As you might have noticed, I base a lot of my travel plans around what breweries are in the area. But when you’re traveling through South Dakota, breweries are pretty few and far between.
On Day #5 of the infamous Mondakoming Workcation, my boyfriend and I stopped for a road trip break at the Crow Peak Brewing Company in Spearfish, South Dakota. We had previously stopped at a terrible “Mexican” restaurant next door, called Guadalajara.
*Note to self: never try ethnic foods in places that have no population for said ethnicity.
After washing down our cold, fake cheese and wilted lettuce, Crow Peak did not disappoint. The brewery was housed in a new-construction over-sized log cabin and was quite pleasant inside as well. Apparently, the brewery got a major overhaul in 2009, expanding to include a large tap room, thirty-barrel brew system, and a can line.
There was a bus outside, naming one of their flagship beers on the side. I’m not sure what the purpose of the bus is, aside from advertising, but I sure it’s used to transport drunk people around. This place isn’t exactly in the downtown area, so a little last-call transportation could do a town like this some serious good.
I respect Crow Peak’s eco-friendly approach to canning their beers as well. Cans are easier to transport (and sneak into festivals), the keep beer fresher longer, and they’re more recyclable than glass bottles.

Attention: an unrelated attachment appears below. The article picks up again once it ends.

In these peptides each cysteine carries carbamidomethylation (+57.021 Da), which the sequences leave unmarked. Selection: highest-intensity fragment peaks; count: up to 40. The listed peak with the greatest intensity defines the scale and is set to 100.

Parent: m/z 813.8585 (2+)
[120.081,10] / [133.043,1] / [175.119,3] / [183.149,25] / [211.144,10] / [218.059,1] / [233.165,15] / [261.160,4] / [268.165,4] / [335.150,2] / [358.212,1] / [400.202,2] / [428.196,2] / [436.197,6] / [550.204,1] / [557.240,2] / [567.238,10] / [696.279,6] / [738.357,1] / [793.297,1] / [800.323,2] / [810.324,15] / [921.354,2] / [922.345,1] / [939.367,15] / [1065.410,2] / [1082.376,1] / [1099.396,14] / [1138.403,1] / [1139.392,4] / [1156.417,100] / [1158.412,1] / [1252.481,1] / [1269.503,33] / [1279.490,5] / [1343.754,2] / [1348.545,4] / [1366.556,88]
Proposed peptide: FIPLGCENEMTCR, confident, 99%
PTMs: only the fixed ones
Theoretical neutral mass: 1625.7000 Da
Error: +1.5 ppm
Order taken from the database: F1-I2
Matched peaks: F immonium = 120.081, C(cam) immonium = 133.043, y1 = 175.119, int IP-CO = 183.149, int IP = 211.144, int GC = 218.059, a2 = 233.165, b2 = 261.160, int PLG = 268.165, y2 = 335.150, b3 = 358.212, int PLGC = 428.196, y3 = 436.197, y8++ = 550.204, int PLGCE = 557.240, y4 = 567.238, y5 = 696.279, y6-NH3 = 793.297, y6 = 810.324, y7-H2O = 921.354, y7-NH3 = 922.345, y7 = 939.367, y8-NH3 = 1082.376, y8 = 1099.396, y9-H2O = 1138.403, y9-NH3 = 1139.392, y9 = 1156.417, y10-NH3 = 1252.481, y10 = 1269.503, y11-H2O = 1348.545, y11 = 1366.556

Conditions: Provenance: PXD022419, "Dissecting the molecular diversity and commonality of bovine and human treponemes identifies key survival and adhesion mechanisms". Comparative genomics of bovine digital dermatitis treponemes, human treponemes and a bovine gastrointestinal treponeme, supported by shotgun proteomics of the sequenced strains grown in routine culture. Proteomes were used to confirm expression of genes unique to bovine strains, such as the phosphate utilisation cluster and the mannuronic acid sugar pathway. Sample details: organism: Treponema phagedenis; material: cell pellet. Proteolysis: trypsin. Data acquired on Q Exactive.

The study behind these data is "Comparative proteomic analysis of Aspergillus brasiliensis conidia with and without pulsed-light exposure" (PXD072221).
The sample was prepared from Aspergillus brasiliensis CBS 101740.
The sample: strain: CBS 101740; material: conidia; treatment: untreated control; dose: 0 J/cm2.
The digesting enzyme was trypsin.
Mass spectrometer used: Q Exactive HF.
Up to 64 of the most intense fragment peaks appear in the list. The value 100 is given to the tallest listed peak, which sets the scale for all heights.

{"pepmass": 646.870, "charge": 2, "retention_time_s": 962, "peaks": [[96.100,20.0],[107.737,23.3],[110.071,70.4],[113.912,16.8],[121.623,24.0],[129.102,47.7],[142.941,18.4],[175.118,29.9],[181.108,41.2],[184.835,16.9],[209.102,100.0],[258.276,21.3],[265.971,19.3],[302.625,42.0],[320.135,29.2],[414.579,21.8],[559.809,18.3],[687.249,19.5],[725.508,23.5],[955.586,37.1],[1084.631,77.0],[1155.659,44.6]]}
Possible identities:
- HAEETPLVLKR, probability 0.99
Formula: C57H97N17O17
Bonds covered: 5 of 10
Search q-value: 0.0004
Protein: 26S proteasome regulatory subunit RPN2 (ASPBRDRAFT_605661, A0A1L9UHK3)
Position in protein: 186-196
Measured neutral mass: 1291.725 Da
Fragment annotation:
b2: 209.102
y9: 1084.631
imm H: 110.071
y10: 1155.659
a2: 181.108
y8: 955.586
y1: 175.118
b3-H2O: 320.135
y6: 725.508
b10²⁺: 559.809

But what about the beer, you ask? Here’s what they had on tap:
- Cream Ale
- Lean Horse
- 11th Hour IPA
- Black Ale
And yes, I tried all of them. We snagged two samplers, at $4.50 each and settled in on the upstairs porch to enjoy some sunshine and warm wind.
The Cream Ale didn’t exactly blow me away, but it did have a full bodied flavor. I wanted to like it more. The Lean Horse was pretty bland and I had absolutely nothing to write down in my notebook as a I drank it. I thought the Bitter would be bitter (naturally), but it wasn’t. It tasted similar to the Lean Horse, in blandness anyway. The Spear was Hoppy, yet drinkable. As much as I generally dislike IPAs, I could actually drink a pint of this one.
Conversely, the 11th Hour IPA embodied exactly what an IPA should be. For my taste buds, a small sample was plenty. The Black Ale was somewhat hoppy but pleasantly drinkable after the 11th Hour.